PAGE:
The first thing to flag up is that McBurnie has five Premier League appearances to his name. At times last season the 21-year-old was getting picked ahead of Borja Bastón, Swansea’s £15m club-record signing, and he has wasted no time in developing a rapport with the supporters. A tall, lean striker who plays with his socks rolled down to his ankles, McBurnie has some impressive statistics to go with his distinctive look. He scored 23 times in all competitions last season and was the driving force behind the club’s successful under-23 team. The challenge is to take that goalscoring form into the Football League, assuming that Paul Clement believes a loan spell would be more beneficial to McBurnie than spending another season on the fringe of the Swansea squad while turning out for the under-23s.
Tottenham Hotspur: Marcus Edwards
The 18-year-old attacking midfielder made his Tottenham debut last season, as a substitute against Gillingham in the EFL Cup, and there can be no doubting the wow factor that has built around him, which is down, in large part, to his ability to trick past opponents – hence, the “Mini Messi” nickname. Injury held him up last season but Mauricio Pochettino is a big fan and he wants to work with him more closely. Edwards conjured a few moments of magic for the England Under-19s at the European Championship.
Watford: Steven Berghuis
Quiqué Sánchez Flores did not give Berghuis much of a chance to make an impression in his one season as Watford’s manager, restricting him to nine substitute appearances because “he needed to suffer at the training ground”. There were, however, occasional glimpses of the winger’s abilities, particularly a wonderful dipping cross to create a goal for Troy Deeney against Aston Villa in April 2016. He returned to the Netherlands last season, winning the league on loan at Feyenoord. The Dutch club want him back and say the desire is reciprocal but the 25-year-old could shine if Marco Silva convinces him to stay.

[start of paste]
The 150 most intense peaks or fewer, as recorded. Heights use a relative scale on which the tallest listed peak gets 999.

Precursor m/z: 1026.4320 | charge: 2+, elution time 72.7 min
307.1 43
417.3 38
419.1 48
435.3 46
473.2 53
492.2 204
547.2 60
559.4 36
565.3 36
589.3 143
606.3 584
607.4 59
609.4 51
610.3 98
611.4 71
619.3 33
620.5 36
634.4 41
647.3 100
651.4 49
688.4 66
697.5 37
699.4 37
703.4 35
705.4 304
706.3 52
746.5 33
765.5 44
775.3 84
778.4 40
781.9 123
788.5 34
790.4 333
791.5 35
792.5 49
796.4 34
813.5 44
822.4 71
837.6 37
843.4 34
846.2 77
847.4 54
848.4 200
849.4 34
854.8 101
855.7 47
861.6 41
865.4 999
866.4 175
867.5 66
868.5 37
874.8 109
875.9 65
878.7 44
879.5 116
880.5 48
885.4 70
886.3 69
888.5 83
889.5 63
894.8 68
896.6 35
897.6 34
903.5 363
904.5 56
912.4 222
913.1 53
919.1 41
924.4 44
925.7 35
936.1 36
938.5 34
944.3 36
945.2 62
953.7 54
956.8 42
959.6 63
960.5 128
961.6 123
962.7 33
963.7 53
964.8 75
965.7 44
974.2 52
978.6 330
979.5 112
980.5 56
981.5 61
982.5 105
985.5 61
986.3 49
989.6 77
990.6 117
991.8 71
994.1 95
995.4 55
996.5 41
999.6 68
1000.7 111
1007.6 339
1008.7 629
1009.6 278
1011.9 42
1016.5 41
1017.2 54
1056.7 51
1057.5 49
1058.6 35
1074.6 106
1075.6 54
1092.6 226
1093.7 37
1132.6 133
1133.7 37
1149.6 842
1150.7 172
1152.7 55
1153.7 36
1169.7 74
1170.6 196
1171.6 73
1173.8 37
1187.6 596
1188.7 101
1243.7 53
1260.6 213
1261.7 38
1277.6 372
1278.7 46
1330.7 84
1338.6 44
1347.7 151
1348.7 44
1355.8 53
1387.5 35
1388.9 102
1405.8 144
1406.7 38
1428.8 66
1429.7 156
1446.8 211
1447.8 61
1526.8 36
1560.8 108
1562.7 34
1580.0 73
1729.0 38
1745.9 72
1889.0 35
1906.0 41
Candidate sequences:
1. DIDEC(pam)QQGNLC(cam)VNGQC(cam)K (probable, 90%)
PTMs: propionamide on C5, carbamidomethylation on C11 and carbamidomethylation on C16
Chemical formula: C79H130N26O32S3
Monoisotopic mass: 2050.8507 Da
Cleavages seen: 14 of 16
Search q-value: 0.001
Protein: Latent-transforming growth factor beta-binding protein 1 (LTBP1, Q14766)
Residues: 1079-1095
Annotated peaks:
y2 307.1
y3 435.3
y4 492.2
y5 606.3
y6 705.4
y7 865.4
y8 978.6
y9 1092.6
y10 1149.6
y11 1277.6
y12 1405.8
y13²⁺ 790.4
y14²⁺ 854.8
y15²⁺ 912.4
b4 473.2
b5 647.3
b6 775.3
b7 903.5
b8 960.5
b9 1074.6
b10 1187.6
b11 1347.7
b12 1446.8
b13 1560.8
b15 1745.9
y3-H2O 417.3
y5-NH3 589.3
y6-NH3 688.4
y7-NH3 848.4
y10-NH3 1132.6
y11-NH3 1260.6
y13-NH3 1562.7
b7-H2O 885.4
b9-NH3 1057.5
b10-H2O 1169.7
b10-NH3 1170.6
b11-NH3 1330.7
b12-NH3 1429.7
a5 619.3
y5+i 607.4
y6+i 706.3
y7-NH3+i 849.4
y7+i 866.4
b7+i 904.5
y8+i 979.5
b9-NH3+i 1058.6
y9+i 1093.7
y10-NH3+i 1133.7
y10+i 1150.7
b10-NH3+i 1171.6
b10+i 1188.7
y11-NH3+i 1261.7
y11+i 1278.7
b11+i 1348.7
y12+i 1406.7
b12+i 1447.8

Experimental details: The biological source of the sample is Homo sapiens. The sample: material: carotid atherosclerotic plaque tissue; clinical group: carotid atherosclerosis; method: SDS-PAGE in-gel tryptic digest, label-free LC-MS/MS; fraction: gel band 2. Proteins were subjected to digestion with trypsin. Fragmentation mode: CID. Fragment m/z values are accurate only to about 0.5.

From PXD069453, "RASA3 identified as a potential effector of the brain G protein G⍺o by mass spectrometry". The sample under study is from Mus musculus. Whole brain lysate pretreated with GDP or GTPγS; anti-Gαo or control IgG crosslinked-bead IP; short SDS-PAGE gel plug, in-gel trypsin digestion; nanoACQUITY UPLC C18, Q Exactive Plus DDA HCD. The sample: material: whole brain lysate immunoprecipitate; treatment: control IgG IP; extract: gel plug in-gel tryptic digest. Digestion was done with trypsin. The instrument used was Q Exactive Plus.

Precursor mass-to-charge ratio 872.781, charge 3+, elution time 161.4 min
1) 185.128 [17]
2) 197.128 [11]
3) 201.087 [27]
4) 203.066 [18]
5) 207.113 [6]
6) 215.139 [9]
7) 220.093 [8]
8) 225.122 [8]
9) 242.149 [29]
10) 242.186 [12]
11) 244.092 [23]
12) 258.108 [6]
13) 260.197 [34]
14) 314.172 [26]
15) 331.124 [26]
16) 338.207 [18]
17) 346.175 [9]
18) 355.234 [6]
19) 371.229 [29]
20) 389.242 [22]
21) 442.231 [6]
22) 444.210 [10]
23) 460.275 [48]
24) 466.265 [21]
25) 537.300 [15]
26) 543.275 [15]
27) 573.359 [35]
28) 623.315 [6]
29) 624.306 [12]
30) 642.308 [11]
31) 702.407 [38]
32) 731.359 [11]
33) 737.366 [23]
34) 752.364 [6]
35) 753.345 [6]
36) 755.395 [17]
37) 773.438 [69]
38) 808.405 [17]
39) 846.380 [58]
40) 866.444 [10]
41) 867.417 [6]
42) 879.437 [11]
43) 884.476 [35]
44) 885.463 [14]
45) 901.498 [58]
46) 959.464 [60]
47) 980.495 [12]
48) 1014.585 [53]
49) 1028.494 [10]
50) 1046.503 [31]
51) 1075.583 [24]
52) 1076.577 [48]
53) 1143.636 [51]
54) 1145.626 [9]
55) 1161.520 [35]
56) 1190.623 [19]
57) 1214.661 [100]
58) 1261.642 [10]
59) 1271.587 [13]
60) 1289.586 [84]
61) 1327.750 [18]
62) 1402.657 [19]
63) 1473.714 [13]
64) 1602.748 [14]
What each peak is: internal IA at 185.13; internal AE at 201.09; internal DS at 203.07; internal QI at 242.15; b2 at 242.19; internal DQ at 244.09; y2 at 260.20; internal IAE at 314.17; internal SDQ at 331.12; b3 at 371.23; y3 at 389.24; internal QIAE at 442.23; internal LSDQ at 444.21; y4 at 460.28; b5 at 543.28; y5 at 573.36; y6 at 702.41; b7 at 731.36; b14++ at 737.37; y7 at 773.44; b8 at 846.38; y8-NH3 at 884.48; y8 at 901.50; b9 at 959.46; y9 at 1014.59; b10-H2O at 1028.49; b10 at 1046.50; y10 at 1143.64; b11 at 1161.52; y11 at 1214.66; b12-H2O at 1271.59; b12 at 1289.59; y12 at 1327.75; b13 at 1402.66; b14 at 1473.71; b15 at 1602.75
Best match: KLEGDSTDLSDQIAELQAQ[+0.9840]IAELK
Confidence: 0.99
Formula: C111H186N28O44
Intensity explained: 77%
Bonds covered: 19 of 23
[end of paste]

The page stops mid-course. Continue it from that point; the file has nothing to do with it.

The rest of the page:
West Bromwich Albion: Sam Field
Field made four Premier League starts, two at each end of the season, for West Brom in 2016-17 and his development is expected to step up a gear. Tony Pulis says that technically the 19-year-old is “as gifted as any footballer I’ve seen at that age”; he is certainly an astute distributor of the ball and his manager has had the chance to see plenty of him this pre-season after pulling him out of England’s Under-19 squad for the European Championship. Regular first-team football, even if on loan in the Championship, is a logical next step and Field has genuine hope of a long-term future at a club he has represented since the age of seven.
West Ham United: Declan Rice
Josh Cullen excelled during a loan spell with League One’s Bradford City last season and the promising 21-year-old midfielder looks likely to be sent out to gain more experience in the Championship. Reece Oxford, meanwhile, has joined Borussia Mönchengladbach on loan, so Rice could be the youngster to make a breakthrough this year. The 18-year-old Irish center-back made his Premier League debut as a substitute on the final day of last season before receiving his first international call-up in the summer.
The Guardian Sport